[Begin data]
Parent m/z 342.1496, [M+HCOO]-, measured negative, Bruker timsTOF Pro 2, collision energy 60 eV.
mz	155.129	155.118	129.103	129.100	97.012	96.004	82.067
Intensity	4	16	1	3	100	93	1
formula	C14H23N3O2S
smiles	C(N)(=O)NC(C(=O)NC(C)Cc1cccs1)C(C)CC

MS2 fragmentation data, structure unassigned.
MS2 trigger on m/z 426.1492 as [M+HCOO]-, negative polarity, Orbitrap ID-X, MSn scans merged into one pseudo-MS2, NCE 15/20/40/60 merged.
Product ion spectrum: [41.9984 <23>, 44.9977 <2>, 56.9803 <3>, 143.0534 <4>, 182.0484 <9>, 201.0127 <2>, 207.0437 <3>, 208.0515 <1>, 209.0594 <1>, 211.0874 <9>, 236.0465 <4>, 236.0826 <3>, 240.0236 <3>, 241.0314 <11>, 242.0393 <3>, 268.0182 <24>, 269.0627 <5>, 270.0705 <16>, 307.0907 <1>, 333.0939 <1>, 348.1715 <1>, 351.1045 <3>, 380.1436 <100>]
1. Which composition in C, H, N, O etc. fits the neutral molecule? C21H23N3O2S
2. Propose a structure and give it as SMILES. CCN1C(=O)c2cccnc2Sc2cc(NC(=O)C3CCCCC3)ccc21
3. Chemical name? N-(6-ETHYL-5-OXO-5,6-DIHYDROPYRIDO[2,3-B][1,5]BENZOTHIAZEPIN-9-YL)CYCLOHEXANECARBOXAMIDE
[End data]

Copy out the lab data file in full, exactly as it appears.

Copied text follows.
Parent m/z 342.1496, [M+HCOO]-, measured negative, Bruker timsTOF Pro 2, collision energy 60 eV.
mz	155.129	155.118	129.103	129.100	97.012	96.004	82.067
Intensity	4	16	1	3	100	93	1
formula	C14H23N3O2S
smiles	C(N)(=O)NC(C(=O)NC(C)Cc1cccs1)C(C)CC

MS2 fragmentation data, structure unassigned.
MS2 trigger on m/z 426.1492 as [M+HCOO]-, negative polarity, Orbitrap ID-X, MSn scans merged into one pseudo-MS2, NCE 15/20/40/60 merged.
Product ion spectrum: [41.9984 <23>, 44.9977 <2>, 56.9803 <3>, 143.0534 <4>, 182.0484 <9>, 201.0127 <2>, 207.0437 <3>, 208.0515 <1>, 209.0594 <1>, 211.0874 <9>, 236.0465 <4>, 236.0826 <3>, 240.0236 <3>, 241.0314 <11>, 242.0393 <3>, 268.0182 <24>, 269.0627 <5>, 270.0705 <16>, 307.0907 <1>, 333.0939 <1>, 348.1715 <1>, 351.1045 <3>, 380.1436 <100>]
1. Which composition in C, H, N, O etc. fits the neutral molecule? C21H23N3O2S
2. Propose a structure and give it as SMILES. CCN1C(=O)c2cccnc2Sc2cc(NC(=O)C3CCCCC3)ccc21
3. Chemical name? N-(6-ETHYL-5-OXO-5,6-DIHYDROPYRIDO[2,3-B][1,5]BENZOTHIAZEPIN-9-YL)CYCLOHEXANECARBOXAMIDE